|Syllabus ||Opinion |
[ Breyer ]
NOTE: Where it is feasible, a syllabus (headnote) will be released, as is being done in connection with this case, at the time the opinion is issued. The syllabus constitutes no part of the opinion of the Court but has been prepared by the Reporter of Decisions for the convenience of the reader. See United States v. Detroit Lumber Co., 200 U.S. 321, 337.
SUPREME COURT OF THE UNITED STATES
HEINTZ et al. v. JENKINS
certiorari to the united states court of appeals for the seventh circuit
Petitioner Heintz is a lawyer representing a bank that sued respondent Jenkins to recover the balance due on her defaulted car loan. After a letter from Heintz listed the amount Jenkins owed as including the cost of insurance bought by the bank when she reneged on her promise to insure the car, Jenkins brought this suit against Heintz and his law firm under the Fair Debt Collection Practices Act, which forbids "debt collector[s]" to make false or misleading representations and to engage in various abusive and unfair practices. The District Court dismissed the suit, holding that the Act does not apply to lawyers engaging in litigation. The Court of Appeals disagreed and reversed.
Held: The Act must be read to apply to lawyers engaged in consumer debt collection litigation for two rather strong reasons. First, a lawyer who regularly tries to obtain payment of consumer debts through legal proceedings meets the Act's definition of "debt collector": one who "regularly collects or attempts to collect, directly or indirectly, [consumer] debts owed . . . another," 15 U.S.C. § 1692a(6). Second, although an earlier version of that definition expressly excluded "any attorney at law collecting a debt as an attorney on behalf of and in the name of a client," Congress repealed this exemption in 1986 without creating a narrower, litigation related, exemption to fill the void. Heintz's arguments for nonetheless inferring the latter type of exemption--(1) that many of the Act's requirements, if applied directly to litigation activities, will create harmfully anomalous results that Congress could not have intended; (2) that a postenactment statement by one of the 1986 repeal's sponsors demonstrates that, despite the removal of the earlier blanket exemption, the Act still does not apply to lawyers' litigating activities; and (3) that a nonbinding "Commentary" by the Federal Trade Commission's staff establishes that attorneys engaged in sending dunning letters and other traditional debt collection activities are covered by the Act, while those whose practice is limited to legal activities are not--are unconvincing. Pp. 3-8.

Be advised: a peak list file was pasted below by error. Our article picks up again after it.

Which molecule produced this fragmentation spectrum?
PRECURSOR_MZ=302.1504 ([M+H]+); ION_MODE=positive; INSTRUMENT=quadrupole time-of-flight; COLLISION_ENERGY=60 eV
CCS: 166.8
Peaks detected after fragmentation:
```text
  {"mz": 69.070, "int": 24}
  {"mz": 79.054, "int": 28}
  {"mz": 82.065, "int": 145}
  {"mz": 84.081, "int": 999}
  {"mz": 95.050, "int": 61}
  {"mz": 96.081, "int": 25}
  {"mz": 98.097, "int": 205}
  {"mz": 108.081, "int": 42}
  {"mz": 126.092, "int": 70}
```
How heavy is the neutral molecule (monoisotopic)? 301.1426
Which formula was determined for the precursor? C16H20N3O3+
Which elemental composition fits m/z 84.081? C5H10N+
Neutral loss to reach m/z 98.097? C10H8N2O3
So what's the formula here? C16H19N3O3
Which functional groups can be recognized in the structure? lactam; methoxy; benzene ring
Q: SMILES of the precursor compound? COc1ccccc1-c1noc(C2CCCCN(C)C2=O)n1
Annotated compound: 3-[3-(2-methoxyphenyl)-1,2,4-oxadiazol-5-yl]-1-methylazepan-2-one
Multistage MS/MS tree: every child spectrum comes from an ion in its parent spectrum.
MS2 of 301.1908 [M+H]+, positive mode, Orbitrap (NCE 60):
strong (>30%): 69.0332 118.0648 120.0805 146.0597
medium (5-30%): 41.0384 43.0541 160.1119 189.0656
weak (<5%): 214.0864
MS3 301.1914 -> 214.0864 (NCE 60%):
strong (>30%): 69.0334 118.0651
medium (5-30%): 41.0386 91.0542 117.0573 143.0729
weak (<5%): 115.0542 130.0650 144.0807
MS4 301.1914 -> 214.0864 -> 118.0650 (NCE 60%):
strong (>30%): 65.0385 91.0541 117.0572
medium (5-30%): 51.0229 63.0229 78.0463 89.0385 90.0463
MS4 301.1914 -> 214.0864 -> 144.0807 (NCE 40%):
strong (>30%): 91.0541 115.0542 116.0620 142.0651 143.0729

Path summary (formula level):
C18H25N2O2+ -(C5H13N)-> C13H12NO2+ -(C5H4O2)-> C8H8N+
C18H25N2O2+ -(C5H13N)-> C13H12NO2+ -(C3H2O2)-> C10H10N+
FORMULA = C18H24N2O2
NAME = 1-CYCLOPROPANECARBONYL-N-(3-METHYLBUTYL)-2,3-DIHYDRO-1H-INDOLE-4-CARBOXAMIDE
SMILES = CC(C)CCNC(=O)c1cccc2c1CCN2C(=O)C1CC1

Breyer, J., delivered the opinion for a unanimous Court.